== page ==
In review: Don Giovanni at Nashville Opera

In review: Don Giovanni at Nashville Opera

Tracy Monaghan

Writing this review is a challenge, because there were lots of good things about Nashville Opera’s season opener, a production of everyone’s old fave, Mozart’s Don Giovanni, but there were also some things that made me think, what is actually happening right now? And not in a really good way.

Commendations go to stage director John Hoomes. We were promised a “visually striking” production, and that promise was fulfilled. Mr. Hoomes, whose choice to juxtapose the classic opera with modern, minimalist (yet effective) set design, action that ebbed and flowed between pleasing camp and very human, and innovative color schemes, used exciting visual symbolism to highlight the thematic duality of the story. That choice was also meant to highlight the strength of the singers, and unfortunately, that strength was lacking. I also appreciate a director who allows his cast some creative room to develop their characters, but that only works when the entire cast takes that opportunity, and they did not.

A scene from Nashville Opera’s Don Giovanni. Photo by Reed Hummell.

I’ll give them the benefit of the doubt, here: the hall (while full of state-of-the-art theater technology) was probably too large, and an inappropriate venue for these singers, to the point where I couldn’t hear some of them sing – and I had really good seats (thanks, Nashville Opera, appreciate you). Straining to hear became distracting. That aside, the cast, while sonically unbalanced, showed some sparkly moments.

David Adam Moore, a real barihunk, was mostly irresistible as the titular Don Giovanni. His richly charismatic and effortless baritone made me somehow trust D.G., who is, at best: a D-bag, and at worst: a murderer. Mr. Moore’s characterization drew me in, and set up his fellow cast mates to draw me in as well. Donovan Singletary as Leporello was likeable – played with a theatre-kid, dorky familiarity – but so much of Leporello’s exciting patter was lost. There were occasionally clear moments, but I was mostly just trying to hear him. Mozart really exposes technical weaknesses in singers, and I wondered if that was part of the trouble with Mr. Singletary’s Leporello.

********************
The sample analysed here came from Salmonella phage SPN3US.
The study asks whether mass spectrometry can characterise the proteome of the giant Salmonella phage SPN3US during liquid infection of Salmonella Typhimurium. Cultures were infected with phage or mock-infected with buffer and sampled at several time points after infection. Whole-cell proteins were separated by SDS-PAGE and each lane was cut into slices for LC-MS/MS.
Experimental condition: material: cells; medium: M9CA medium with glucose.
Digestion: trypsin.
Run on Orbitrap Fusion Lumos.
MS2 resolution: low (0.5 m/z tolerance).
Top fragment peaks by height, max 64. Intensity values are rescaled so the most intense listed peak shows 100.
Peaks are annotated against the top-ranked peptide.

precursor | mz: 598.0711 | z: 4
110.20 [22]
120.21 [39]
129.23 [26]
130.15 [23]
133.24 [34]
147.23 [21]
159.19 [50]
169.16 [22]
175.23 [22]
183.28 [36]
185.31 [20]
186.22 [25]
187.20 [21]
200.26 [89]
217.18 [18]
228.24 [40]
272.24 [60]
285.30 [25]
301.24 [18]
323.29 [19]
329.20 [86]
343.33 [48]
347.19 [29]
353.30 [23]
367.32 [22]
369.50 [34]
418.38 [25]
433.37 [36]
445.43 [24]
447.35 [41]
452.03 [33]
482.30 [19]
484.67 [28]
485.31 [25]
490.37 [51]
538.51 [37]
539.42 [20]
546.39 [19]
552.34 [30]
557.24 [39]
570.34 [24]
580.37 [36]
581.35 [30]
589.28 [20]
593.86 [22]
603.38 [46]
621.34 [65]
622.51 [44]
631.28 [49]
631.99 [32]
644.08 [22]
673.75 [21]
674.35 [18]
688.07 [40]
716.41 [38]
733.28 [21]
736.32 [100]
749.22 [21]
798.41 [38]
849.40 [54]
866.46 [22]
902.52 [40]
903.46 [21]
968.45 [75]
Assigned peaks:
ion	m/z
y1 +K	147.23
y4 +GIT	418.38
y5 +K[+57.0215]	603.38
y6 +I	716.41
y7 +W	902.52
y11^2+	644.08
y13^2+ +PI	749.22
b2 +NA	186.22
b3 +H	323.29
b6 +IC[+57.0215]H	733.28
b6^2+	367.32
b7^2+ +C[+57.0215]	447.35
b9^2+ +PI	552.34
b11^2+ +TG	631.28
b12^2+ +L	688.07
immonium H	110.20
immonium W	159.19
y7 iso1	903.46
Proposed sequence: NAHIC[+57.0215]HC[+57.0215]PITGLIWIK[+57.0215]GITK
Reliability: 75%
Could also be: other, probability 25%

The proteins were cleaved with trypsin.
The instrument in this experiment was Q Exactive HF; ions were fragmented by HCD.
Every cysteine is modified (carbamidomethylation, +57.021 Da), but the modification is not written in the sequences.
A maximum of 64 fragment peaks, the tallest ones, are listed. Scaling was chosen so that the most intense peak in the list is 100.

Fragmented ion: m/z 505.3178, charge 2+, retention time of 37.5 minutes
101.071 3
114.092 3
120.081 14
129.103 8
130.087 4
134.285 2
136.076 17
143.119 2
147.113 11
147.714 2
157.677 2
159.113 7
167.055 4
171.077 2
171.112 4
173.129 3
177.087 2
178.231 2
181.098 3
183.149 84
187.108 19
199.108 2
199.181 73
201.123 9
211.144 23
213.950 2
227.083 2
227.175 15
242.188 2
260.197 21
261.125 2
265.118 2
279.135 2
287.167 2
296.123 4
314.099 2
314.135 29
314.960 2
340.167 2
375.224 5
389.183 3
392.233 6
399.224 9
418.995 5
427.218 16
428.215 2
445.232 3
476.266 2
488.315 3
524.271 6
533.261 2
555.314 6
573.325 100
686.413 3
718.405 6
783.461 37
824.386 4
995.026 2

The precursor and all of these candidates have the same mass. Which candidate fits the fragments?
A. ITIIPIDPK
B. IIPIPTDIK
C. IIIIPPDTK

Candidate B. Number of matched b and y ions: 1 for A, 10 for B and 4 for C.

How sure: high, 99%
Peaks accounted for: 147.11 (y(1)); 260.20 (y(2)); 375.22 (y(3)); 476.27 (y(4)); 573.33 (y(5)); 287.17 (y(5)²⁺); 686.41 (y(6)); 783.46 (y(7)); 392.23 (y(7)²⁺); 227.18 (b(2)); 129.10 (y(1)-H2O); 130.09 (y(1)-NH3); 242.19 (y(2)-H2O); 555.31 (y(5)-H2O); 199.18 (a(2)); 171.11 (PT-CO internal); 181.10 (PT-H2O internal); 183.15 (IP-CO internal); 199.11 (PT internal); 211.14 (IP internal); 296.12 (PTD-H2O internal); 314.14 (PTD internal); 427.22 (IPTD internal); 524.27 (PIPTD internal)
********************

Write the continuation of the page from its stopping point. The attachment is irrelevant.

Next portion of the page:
A scene from Nashville Opera’s Don Giovanni. Photo by Reed Hummell.

Alyson Cambridge as Donna Elvira had a particularly beautiful moment in act two in “Ah taci, ingiusto core”. Her thick, even tone, tinged with melancholy, was relatable to anyone who has loved a boy they shouldn’t have loved. Ms. Cambridge largely interpreted the role with “opera acting”, which I don’t mind, but many of her cast mates did not match her energy. Laura Krumm as Zerlina was perhaps my favorite, with her technically solid, beautiful sound and excellent acting skills giving Zerlina the most human, natural arc of the night. Her performance also exacerbated some of her cast mates’ lackluster performances.

Yi Li as Don Ottavio, Karen Slack as Donna Anna, and Jose Rubio as Masetto were fine. None were particularly dynamic. While Ms. Slack’s big, lyrical voice was clear and vibrant, her portrayal of Donna Anna was not. Jose Rubio’s Masetto was small and flat (not in pitch, in interpretation). I actually did quite enjoy Yi Li singing Don Ottavio’s Act Two aria, “Il mio tesoro”. His voice is an exciting mix of bright, tenor placement with baritone heft, but again: the characterization wasn’t there.

A scene from Nashville Opera’s Don Giovanni. Photo by Anthony Popolo.

Performed in the Tennessee Performing Arts Center’s Andrew Jackson Hall – I believe it’s the biggest hall in the area, frequently hosting Broadway national tours, country musical acts, TED talks, etc. – on October 6 and 8, this production of Don Giovanni seemed extra-poignant if we view it alongside the current (and upsetting) landscape of “White Guys That Get Away with Everything”. It holds an umbrella of solemnity over the comedy. Because, I guess, if we don’t laugh, we cry.

A scene from Nashville Opera’s Don Giovanni. Photo by Reed Hummell.

Nashville Opera’s seeming commitment to (or at least strong preference for) producing new or newish operas has me looking forward to the rest of its season.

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